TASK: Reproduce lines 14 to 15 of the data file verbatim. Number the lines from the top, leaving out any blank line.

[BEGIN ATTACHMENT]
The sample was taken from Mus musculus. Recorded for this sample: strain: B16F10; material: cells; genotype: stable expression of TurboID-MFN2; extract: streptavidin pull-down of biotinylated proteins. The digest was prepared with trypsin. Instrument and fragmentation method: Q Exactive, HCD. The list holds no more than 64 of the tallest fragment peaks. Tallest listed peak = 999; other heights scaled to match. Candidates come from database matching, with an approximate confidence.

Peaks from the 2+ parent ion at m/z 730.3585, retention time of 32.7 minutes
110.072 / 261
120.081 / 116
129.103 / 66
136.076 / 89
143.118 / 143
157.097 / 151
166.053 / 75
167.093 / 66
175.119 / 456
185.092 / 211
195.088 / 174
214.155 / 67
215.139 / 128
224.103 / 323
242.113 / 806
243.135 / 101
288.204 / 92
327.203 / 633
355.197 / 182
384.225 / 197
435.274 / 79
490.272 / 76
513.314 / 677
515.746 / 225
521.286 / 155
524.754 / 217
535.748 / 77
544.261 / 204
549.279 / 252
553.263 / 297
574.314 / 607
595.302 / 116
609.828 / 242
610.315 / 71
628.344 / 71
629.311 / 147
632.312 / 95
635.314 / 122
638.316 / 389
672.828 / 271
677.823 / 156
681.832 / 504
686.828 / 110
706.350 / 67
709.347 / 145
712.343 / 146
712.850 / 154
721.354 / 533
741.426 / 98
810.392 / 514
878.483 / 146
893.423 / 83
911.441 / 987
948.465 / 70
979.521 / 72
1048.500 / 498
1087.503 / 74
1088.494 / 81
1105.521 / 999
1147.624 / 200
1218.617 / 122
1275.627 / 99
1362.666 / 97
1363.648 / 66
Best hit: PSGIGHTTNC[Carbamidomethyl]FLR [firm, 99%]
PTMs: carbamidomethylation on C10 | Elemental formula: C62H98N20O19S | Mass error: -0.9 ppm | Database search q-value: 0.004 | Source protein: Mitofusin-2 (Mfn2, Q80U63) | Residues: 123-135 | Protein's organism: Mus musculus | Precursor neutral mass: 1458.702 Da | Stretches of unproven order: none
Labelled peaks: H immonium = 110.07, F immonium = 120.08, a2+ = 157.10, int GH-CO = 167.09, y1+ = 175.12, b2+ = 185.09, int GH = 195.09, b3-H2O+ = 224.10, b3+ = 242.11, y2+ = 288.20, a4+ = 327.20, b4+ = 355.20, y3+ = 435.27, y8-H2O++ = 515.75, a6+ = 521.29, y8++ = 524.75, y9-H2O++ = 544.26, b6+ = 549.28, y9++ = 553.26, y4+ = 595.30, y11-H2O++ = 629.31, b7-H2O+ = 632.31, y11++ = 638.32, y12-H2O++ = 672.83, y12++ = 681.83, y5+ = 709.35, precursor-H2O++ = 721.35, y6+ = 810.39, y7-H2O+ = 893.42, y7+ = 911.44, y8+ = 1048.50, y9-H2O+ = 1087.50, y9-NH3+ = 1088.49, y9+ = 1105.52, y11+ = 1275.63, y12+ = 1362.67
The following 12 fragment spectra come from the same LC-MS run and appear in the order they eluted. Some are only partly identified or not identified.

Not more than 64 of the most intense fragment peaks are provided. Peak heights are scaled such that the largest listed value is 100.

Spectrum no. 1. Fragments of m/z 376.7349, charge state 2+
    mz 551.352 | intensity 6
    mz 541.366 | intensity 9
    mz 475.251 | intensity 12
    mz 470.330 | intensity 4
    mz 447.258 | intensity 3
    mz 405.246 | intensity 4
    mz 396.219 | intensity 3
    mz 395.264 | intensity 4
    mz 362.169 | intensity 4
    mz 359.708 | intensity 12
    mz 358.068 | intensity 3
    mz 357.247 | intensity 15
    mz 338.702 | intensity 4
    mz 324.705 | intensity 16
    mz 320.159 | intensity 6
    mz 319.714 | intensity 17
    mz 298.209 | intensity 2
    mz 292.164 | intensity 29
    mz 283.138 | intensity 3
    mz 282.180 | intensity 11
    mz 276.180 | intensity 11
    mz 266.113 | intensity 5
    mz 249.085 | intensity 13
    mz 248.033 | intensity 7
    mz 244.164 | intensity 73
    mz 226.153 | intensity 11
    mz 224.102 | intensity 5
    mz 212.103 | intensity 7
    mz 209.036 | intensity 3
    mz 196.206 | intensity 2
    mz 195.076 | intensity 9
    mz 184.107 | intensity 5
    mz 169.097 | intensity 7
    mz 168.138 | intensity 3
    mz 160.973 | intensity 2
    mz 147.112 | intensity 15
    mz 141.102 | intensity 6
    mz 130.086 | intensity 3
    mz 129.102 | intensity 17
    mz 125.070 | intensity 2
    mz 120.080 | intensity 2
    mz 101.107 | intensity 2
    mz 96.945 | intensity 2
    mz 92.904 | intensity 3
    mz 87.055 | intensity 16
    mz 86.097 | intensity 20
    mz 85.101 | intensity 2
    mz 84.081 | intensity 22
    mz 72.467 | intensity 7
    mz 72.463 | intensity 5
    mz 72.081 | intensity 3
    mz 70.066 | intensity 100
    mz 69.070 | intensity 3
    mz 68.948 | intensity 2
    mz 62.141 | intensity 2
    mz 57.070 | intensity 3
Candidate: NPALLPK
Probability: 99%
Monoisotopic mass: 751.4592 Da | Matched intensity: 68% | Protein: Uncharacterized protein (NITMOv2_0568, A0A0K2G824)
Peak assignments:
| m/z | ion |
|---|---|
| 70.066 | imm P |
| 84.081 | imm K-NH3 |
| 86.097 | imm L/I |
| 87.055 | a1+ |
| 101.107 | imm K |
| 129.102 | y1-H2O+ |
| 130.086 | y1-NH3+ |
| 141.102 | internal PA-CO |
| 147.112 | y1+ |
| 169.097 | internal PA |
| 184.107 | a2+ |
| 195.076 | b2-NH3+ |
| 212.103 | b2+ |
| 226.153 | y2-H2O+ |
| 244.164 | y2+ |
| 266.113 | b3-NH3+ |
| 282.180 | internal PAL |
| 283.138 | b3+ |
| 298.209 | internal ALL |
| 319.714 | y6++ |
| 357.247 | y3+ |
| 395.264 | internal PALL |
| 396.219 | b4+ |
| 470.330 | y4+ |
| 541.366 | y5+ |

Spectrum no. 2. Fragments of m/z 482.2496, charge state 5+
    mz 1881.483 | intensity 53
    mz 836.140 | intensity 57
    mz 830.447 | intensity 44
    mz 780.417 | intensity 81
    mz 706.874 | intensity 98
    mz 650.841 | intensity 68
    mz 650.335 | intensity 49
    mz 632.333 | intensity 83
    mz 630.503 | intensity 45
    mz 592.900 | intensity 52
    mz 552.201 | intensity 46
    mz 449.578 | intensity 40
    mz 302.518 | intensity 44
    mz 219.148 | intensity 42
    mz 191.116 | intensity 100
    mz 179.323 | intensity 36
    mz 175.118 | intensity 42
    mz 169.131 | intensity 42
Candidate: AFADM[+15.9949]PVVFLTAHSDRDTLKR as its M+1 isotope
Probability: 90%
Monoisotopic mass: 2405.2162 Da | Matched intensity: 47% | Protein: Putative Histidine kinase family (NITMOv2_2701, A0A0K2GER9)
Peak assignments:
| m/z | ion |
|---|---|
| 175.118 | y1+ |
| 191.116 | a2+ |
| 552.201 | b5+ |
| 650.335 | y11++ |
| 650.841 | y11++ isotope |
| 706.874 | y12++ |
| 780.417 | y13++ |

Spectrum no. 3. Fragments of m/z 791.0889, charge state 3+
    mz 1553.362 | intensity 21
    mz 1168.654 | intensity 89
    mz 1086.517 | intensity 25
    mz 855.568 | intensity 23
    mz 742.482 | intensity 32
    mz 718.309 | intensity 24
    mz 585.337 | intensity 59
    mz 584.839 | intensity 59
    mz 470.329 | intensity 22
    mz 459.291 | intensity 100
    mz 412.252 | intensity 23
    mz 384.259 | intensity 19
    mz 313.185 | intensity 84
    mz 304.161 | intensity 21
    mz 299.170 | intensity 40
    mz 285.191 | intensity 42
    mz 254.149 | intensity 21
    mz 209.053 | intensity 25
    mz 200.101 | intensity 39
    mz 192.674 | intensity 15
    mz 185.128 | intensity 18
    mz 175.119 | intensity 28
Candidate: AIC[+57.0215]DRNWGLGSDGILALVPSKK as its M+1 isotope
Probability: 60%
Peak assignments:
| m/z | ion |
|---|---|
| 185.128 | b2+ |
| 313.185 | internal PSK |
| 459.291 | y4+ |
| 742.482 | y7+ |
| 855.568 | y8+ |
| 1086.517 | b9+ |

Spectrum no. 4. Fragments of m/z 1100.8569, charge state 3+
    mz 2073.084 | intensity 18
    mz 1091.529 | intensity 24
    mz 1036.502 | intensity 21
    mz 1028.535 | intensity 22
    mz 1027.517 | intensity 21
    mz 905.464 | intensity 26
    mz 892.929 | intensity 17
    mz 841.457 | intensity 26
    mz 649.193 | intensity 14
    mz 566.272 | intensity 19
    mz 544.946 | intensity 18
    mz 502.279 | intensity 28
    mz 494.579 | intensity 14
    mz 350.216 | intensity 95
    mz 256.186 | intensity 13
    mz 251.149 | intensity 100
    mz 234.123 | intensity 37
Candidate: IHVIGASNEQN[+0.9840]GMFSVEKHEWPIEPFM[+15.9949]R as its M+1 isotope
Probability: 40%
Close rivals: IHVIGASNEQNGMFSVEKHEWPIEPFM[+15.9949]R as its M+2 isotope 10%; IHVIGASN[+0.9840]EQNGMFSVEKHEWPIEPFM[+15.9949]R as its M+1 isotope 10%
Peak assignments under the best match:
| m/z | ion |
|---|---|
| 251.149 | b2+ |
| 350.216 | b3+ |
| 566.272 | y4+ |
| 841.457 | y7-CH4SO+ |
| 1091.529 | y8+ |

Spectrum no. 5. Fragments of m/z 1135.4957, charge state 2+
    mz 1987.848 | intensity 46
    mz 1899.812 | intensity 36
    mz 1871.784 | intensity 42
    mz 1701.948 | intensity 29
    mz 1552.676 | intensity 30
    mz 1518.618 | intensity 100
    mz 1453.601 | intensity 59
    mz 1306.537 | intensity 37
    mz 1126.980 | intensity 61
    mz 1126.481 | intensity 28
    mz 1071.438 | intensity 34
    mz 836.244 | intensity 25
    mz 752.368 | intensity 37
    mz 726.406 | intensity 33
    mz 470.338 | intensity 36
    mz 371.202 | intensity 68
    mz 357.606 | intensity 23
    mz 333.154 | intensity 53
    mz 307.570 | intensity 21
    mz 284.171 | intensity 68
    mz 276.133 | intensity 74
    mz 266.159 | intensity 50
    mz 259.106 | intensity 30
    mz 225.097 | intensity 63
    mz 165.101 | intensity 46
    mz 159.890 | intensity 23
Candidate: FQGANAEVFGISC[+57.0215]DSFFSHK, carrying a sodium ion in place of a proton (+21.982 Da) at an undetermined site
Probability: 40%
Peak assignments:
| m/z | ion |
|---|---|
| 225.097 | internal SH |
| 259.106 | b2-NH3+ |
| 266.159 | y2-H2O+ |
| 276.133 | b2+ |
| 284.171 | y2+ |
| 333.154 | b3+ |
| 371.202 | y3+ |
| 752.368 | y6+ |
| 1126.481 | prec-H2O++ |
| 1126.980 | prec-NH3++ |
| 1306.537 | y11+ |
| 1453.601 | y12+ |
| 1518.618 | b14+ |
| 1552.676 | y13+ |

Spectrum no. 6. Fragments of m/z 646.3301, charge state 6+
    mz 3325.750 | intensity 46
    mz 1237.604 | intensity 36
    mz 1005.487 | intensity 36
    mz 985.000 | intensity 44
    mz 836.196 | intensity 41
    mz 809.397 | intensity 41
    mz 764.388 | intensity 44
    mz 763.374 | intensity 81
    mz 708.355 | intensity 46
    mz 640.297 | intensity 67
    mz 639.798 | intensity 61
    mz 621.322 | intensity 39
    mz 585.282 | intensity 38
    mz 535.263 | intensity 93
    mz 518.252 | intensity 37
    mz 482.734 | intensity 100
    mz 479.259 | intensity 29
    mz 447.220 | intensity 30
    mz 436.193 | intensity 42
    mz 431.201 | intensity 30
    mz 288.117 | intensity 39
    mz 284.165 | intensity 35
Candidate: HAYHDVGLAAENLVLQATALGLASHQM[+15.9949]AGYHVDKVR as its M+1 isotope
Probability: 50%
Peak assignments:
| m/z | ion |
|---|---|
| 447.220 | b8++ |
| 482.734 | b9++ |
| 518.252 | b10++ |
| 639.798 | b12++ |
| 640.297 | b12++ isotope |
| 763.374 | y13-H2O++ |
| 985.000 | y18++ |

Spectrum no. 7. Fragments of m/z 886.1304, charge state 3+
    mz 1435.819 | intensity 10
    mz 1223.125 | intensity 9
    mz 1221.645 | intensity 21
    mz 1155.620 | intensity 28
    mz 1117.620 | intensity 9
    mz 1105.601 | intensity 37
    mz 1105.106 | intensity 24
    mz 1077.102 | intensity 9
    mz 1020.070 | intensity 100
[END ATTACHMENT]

214.155 / 67
215.139 / 128